The Seminoles added substantial amounts of land to their reservations during the 1930s and 1940s. The consolidation of a Seminole land base, noted Kersey, provided an isolated, secure haven in which the Indian people could determine their own rate and extent of acculturation (p. 86). Overall, Kersey paints a symbiotic relationship between the New Deal and the Seminoles. The federal government provided myriad benefits while the Seminoles entered American life on their own terms. Kersey brings a refreshing perspective to this aspect of Seminole life. He neither despairs nor disapproves of some Seminoles raising cattle, wrestling alligators or attending school. The Florida Seminoles raises a number of questions. First, the book is narrowly conceived and developed. The argument would have been strengthened by bringing the storyline into the 1950s. Kersey never adequately explains why 1942 provides a suitable termination for this volume. Secondly, a stronger foundation for the books setting is needed. Social and ecological factors, such as the Tamiami Trail, tourism and the evolution of the Everglades, should be more fully developed and integrated. Overall, however, readers of Florida history are indebted to Kersey for his love affair with the Seminoles. Gary R. Mormino A Ringling by Any Other Name: The Story of John Ringling North and His Circus By Ernest Albrecht. Metuchen, New Jersey. 1989. Scarecrow Press. Pp. 363. Illustrations. Notes. Index. Cloth. $39.50. Any biographer of a Ringling runs the risk of getting caught in a crossfire between the descendants of the five Circus Kings. Quarreling over the estate of John Ringling began after his death in 1936 and continued in and out of court until 1968 when the circus was sold. Nobody knows how many lawyers were gainfully employed during the protracted legal wrangles within the family. But they must have been numerous if the ones fending off suits by the I.R.S. and the state of Florida are included. John Ringling North, the subject of Ernst Albrechts biography, was in the middle of fiesty controversies, enlivened by the frequency with which the combatants changed sides. Much of the feuding has been covered in earlier books on the Circus Kings and their descendants, but a fresh rehash is probably necessary to illuminate Norths career. The paucity of relevant private letters and diaries has inevitably driven the author to rely on the uneven memories of survivors of the circus wars. He has cast fresh light on Norths motivation, but it is difficult to believe anyone as indolent could outmaneuver his relatives so often. North was the son of the only sister of the Circus Kings. Born in 1903, he held odd jobs as a teen-ager, tried other professions, but returned to the circus to help Uncle John after the latter suffered a crippling stroke in 1932. Uncle and nephew were too much alike to care for each other. The one disinherited the other but absent mindedly left young John as executor of his estate. It was this omission that enabled North to outmaneuver his relatives most of the time. He managed to control the circus from 1937 to 1942, was ousted for five years, regained his position, and then held it for the next twentyone years. North was never what the journalists call a hands-on manager. As a reincarnation of Uncle John, he went to bed when most people were getting up and squandered enormous amounts of energy throwing parties or attending them. In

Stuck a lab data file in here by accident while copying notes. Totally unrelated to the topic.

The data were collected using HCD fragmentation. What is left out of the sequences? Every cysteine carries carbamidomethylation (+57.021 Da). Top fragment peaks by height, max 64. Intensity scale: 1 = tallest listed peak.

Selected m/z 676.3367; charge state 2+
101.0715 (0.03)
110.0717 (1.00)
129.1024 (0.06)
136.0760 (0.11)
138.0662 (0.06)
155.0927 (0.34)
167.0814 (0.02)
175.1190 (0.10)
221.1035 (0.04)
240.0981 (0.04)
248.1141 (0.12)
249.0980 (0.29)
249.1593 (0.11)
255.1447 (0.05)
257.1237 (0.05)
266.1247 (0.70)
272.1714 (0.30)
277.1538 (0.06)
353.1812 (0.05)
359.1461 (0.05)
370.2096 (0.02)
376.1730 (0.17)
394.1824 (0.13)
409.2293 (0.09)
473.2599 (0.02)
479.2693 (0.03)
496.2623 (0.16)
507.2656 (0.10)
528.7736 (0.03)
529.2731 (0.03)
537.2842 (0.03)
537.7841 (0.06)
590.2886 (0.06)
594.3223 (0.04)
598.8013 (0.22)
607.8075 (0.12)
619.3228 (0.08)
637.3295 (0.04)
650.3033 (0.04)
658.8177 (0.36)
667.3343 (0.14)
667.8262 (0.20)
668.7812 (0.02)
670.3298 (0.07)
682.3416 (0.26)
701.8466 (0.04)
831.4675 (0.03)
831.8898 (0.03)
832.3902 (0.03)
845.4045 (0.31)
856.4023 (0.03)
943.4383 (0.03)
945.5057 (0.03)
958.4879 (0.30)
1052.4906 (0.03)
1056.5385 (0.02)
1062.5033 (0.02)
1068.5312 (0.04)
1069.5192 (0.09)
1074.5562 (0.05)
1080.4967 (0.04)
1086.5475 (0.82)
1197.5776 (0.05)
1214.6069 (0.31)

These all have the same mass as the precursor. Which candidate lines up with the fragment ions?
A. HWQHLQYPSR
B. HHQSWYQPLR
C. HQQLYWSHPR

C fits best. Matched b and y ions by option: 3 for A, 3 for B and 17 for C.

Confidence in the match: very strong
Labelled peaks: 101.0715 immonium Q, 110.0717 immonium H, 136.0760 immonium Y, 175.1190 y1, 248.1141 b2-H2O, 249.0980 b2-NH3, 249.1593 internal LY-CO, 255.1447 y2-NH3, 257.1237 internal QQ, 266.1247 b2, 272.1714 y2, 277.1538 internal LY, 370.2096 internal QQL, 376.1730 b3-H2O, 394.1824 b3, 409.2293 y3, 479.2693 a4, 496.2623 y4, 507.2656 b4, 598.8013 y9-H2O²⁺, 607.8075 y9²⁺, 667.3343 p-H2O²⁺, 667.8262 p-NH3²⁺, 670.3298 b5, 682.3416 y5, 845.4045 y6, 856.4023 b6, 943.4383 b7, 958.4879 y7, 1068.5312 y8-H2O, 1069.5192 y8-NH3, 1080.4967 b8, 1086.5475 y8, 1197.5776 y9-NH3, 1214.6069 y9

John Ringling North standing outside the newly opened John Ringling Hotel in Sarasota, circa 1944. Photograph from A Ringling by any Other Name